Also known as ping-pong, table tennis originated in the 1880s in England as an after-dinner game among the upper class. It is played by two to four people on a hard table divided by a net. Using small rackets to hit a light, hollow ball, players score points when the opponents fail to return the ball.

Table tennis has been an Olympic sport since the 1988 games in Seoul, South Korea. Medals are awarded for men’s and women’s singles and doubles.

Taekwondo
(Venue: ExCeL)

Loosely translated, the word “taekwondo” means “the way of the foot and fist” or “the art of kicking and punching.” It is a Korean martial art that combines various unarmed combat styles and dates back to the late 1950s.

Taekwondo became an Olympic medal sport in 2000 in Sydney. In Olympic competition, the objective is to land punches and kicks on the opponent’s scoring zones. Points are awarded for valid kicks and punches to the torso, for spinning kicks, and for turning kicks to the head. In 2012, there will be four weight categories for men and four for women.

Tennis
(Venue: Wimbledon, London)

The game of tennis is played on a court with a net in the middle. Players use rackets to hit a hollow ball over the net and score points when their opponents fail to return the ball. The modern game originated in 19th century England.

Tennis was featured in the first modern Olympics in 1896. However, it was dropped in 1924 and did not return until 1988 in Seoul. For the 2012 games, mixed doubles (one man and one woman) will be appearing for the first time since 1924. There will also be medals for men’s and women’s singles and doubles.

Triathlon
(Venue: Hyde Park, London)

Some people believe the triathlon began in France in the 1920s, but the sport’s exact origins are not known. The first modern swimming/biking/running event to be called a “triathlon” was held in 1974 in San Diego, California.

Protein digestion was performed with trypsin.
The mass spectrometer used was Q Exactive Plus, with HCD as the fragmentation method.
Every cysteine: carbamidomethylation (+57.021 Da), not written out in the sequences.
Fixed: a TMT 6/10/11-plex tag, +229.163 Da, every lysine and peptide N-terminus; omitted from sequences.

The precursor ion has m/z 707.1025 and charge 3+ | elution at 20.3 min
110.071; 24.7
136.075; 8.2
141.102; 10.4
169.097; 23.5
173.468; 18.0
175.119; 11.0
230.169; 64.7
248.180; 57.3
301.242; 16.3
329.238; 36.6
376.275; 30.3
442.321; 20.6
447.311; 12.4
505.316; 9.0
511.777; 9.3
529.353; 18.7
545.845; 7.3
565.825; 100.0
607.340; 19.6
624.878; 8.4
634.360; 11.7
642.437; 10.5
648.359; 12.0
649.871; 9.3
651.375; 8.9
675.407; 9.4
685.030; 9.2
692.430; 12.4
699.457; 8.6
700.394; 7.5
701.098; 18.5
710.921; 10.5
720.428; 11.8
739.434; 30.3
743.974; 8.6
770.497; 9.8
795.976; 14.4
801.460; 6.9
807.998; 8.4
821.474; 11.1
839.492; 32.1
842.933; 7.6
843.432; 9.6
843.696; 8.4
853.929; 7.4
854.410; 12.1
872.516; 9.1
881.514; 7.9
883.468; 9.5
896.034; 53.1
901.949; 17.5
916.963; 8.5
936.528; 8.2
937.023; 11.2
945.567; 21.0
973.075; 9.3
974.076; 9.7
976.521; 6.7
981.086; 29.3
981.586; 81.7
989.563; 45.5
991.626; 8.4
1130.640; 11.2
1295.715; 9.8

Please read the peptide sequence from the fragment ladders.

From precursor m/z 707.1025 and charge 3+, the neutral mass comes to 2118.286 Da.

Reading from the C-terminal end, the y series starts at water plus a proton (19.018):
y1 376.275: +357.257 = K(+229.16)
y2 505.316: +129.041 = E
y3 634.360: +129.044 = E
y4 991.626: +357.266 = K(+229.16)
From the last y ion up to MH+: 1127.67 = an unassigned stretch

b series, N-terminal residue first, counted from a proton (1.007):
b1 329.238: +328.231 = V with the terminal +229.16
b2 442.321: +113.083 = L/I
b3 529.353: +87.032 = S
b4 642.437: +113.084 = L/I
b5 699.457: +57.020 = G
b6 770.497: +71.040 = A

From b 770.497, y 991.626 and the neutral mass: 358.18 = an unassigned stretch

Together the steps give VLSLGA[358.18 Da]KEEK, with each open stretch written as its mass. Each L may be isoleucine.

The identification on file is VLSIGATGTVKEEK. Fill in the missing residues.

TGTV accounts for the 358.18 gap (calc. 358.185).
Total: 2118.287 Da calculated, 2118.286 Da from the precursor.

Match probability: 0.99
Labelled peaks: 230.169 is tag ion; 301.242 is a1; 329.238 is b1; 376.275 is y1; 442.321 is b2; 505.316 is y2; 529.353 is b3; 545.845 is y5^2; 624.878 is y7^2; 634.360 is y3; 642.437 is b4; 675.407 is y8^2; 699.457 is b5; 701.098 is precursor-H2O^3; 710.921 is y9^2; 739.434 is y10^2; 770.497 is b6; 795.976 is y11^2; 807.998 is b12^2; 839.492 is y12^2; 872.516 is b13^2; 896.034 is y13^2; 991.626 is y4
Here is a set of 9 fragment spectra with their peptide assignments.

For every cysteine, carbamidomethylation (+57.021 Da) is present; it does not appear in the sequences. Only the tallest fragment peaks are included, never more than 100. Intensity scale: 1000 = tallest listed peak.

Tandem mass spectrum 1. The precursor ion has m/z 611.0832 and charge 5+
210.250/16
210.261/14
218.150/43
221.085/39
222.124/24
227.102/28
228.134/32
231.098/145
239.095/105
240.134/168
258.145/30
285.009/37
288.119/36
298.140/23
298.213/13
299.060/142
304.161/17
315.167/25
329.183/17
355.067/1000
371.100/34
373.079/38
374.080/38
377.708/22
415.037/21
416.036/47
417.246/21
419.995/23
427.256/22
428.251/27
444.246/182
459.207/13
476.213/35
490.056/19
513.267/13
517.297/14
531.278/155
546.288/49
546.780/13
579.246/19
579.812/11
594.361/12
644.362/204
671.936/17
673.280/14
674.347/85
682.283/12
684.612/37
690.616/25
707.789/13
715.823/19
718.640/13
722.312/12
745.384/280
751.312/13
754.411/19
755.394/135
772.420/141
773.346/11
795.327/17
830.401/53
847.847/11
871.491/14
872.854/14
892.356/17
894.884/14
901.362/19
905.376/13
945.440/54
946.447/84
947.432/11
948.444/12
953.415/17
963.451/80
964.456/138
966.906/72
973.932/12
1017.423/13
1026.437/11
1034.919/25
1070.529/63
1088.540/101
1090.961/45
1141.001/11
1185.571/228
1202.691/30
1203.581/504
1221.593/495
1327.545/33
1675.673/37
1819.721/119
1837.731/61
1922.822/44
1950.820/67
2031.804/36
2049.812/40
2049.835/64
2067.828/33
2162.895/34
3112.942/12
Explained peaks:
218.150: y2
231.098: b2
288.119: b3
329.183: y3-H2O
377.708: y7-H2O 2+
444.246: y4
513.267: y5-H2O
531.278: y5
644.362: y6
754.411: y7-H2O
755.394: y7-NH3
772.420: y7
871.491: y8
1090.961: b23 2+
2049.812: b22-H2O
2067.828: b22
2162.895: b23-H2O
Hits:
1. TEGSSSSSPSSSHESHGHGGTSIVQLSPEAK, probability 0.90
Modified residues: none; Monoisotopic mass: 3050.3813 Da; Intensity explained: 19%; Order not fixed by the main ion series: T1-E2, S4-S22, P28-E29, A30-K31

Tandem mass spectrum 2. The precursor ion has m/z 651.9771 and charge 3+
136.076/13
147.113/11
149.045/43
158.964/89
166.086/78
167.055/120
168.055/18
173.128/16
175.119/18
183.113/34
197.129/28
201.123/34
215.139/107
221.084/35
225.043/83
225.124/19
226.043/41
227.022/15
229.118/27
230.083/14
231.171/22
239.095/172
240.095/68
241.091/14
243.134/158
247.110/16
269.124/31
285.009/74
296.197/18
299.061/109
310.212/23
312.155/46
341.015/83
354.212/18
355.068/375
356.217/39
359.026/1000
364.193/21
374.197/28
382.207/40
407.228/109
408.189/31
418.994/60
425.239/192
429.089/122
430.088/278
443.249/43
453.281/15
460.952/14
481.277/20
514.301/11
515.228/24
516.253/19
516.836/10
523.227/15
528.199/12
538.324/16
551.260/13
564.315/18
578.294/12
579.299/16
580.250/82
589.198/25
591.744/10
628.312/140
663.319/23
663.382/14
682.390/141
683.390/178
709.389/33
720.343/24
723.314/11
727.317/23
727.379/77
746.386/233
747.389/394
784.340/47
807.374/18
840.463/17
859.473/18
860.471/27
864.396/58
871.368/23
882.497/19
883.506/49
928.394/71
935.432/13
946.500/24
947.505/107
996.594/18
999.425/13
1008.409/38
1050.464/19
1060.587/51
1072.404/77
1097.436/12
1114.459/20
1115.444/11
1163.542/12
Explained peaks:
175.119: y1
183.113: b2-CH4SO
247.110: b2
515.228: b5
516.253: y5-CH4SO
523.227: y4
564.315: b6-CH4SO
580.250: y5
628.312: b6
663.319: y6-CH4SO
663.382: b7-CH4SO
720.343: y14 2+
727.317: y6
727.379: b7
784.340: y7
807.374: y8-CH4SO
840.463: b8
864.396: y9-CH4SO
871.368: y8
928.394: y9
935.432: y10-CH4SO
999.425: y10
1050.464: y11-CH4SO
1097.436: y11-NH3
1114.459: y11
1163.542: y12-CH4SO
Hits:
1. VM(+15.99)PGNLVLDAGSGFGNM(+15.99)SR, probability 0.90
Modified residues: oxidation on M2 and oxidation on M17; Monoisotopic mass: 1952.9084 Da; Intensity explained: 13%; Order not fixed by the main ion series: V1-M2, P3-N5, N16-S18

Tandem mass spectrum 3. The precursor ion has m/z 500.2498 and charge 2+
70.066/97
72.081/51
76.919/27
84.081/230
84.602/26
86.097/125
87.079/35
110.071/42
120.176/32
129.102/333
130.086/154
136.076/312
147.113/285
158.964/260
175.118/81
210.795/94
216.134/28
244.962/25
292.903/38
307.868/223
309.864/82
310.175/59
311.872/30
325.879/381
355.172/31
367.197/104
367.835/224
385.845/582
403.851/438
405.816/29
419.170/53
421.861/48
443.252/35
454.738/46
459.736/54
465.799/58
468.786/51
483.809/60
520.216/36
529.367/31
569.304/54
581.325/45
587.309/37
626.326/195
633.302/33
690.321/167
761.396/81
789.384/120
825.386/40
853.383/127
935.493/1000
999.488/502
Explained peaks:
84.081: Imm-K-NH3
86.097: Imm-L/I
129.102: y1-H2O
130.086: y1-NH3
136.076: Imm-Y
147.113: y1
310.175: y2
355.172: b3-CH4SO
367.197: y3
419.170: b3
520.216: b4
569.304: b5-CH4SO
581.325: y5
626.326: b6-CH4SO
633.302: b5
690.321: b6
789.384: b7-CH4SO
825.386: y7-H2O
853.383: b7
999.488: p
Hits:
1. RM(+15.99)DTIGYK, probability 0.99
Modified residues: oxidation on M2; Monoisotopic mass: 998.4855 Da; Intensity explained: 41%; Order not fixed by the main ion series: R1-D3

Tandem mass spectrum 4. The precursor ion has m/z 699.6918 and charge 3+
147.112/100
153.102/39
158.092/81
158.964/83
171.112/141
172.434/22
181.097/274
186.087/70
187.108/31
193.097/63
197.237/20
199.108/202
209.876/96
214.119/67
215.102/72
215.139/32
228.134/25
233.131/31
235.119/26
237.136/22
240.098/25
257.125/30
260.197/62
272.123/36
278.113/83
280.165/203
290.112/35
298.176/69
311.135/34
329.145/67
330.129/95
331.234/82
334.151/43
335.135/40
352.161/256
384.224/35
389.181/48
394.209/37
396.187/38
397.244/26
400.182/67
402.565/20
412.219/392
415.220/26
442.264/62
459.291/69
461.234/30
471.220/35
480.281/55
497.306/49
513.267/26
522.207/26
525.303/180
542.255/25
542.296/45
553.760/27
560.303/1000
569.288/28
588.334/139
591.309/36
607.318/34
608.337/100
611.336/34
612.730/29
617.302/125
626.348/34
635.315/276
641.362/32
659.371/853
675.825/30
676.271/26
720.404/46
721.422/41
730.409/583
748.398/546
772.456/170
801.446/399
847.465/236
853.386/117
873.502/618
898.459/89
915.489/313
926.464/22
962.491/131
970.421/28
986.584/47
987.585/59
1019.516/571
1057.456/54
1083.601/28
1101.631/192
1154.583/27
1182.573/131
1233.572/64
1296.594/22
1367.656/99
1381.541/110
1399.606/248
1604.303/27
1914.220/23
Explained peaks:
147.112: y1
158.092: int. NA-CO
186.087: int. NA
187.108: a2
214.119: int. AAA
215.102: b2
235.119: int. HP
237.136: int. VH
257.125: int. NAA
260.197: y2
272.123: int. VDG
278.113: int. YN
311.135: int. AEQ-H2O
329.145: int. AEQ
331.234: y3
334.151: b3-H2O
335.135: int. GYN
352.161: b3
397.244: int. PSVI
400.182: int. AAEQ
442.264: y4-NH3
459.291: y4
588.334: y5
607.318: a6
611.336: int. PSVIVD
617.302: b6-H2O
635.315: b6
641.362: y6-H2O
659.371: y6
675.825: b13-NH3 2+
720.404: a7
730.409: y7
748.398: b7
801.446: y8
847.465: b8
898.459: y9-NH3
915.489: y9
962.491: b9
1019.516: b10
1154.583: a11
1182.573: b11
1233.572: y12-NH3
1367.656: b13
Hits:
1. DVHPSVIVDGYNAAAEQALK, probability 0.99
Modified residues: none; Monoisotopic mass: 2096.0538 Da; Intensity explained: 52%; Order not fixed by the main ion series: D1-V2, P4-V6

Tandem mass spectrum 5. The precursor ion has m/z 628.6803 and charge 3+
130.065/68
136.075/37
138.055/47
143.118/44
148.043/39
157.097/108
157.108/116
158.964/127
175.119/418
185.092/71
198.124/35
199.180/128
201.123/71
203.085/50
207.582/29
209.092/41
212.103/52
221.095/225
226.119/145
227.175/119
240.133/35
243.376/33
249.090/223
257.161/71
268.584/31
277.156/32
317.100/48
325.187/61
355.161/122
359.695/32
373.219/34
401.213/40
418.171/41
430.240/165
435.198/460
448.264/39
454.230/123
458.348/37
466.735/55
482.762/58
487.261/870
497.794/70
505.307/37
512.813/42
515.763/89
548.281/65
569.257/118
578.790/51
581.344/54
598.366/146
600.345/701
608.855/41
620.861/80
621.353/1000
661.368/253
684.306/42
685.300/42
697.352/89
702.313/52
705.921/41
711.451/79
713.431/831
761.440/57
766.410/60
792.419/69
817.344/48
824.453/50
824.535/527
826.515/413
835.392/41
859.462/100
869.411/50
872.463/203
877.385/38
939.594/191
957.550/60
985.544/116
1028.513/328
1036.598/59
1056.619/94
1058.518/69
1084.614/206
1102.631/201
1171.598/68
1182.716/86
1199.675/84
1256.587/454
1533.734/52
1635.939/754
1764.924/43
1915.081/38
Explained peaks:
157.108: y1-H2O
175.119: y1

The triathlon was first featured in the Olympics at the 2000 Sydney games. There are competitions for men and women, both of which consist of a 1,500-meter (4,921-foot) swim, a 40-kilometer (24.85-mile) bike ride, and a 10-kilometer (6.2-mile) run, in that order.

Volleyball

Volleyball is played on a court divided by a net. The objective is to score points by landing a ball in the opponent’s half of the court. There are two disciplines: beach volleyball and volleyball.

Beach Volleyball
(Venue: Horse Guards Parade, London)

Beach volleyball differs from regular volleyball in two ways: It is played outdoors on a court covered in sand, and teams have two players rather than six. The sport originated in the 1920s in Santa Monica, California.

Beach volleyball for men and women made its Olympic debut in 1996 in Atlanta. It soon became one of the most popular spectator sports. At the 2012 games, 3,000 tons of sand will be brought into a temporary arena to create the beach.

Volleyball
(Venue: Earls Court, London)

William G. Morgan, a YMCA physical education director, created a game he called “Mintonette” in 1895, in Holyoke, Massachusetts. He intended it to be a less-intense alternative to the new sport of basketball. The game soon became known as volleyball and spread to various YMCAs around the United States.

Today, volleyball is actually quite intense, and the speed of the ball can exceed 130 kilometers per hour (80.8 miles per hour)! It is played by two teams of six with a net height that is 2.43 meters (8 feet) for men and 2.24 meters (7.35 feet) for women.

Men’s and women’s volleyball made its Olympic debut at the 1964 games in Tokyo.

Weightlifting
(Venue: ExCeL)

The objective of weightlifting is to lift more weight than any other competitor. Some athletes can lift more than three times their own body weight!

Men’s weightlifting was included in early Olympic Games, where all athletes competed in the same events, regardless of their body weight. Weight classes were introduced at the 1920 games in Antwerp, Belgium. Women’s weightlifting debuted at the 2000 Sydney games.

Competitors are now divided into 15 weight categories—eight for men and seven for women. There are two types of lift in each event: the snatch, where the bar is lifted from the floor to above the head in one movement, and the clean-and-jerk, where the bar is brought up to the shoulders and then “jerked” over the head.